I also have a 3rd part to my rabbit’s daily diet, and is for some reason controversial. I feed my rabbits greens everyday at night. They are given about 1 cup of dark leafy greens such as Kale, collards, red leaf etc. Many breeders believe that greens are bad for rabbits and should not be fed at all, but actually they are very good for them. If the rabbit is eating hay it's body is already used to the high fiber content, that greens will also provide. A few reasons that breeders believe that greens are bad for rabbits was because people would give a large helping of greens to a rabbit that was eating only pellet, this resulted in diarrhea since the digestive system was given too much fiber too fast. But if the rabbit is eating hay there is typically no reason the rabbit cannot have greens. I have been feeding greens for 4 yrs now and have had no problems at all, The one compliment I get at almost every show is what a nice coat and condition my rabbit/s have. I do not feed any extras such as sunflower seeds, except for during molt or sometimes in the winter, but my rabbits keep their condition, without it. I hope this helps. I recently wrote a paper for my pre vet class on rabbit nutrition So, alot of this information in from my own research and my own experience and of course some trial and error!  You can find more information on my feeding program at www.freewebs.com/creekside_rabbitry .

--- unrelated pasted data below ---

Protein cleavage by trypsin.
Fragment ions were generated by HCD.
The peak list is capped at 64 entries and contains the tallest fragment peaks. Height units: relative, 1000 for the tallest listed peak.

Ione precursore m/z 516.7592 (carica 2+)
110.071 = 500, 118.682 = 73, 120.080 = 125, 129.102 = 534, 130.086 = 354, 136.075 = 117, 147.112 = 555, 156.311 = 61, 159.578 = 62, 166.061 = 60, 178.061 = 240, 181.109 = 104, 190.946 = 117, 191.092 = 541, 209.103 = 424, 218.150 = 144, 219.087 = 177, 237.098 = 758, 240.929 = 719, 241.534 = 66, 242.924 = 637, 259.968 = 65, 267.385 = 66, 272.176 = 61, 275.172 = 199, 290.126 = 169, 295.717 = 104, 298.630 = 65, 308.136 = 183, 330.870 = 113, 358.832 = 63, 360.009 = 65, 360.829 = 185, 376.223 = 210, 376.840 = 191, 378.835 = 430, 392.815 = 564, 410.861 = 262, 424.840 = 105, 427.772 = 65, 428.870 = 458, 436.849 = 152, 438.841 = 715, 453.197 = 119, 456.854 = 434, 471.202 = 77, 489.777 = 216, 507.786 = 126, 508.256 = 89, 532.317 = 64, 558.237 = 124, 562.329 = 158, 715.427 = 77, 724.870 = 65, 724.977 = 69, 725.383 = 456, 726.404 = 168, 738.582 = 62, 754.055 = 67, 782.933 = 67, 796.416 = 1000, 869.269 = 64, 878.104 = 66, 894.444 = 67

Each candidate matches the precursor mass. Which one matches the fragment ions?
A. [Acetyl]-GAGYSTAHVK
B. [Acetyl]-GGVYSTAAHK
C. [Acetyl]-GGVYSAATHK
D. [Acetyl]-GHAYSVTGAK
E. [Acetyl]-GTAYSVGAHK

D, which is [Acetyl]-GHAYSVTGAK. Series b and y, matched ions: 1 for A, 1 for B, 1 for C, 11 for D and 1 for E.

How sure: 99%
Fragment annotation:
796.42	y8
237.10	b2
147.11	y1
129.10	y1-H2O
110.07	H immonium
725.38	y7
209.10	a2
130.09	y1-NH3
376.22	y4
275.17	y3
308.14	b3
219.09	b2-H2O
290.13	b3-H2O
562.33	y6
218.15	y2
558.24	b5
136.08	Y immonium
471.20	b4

From Bob Bergene: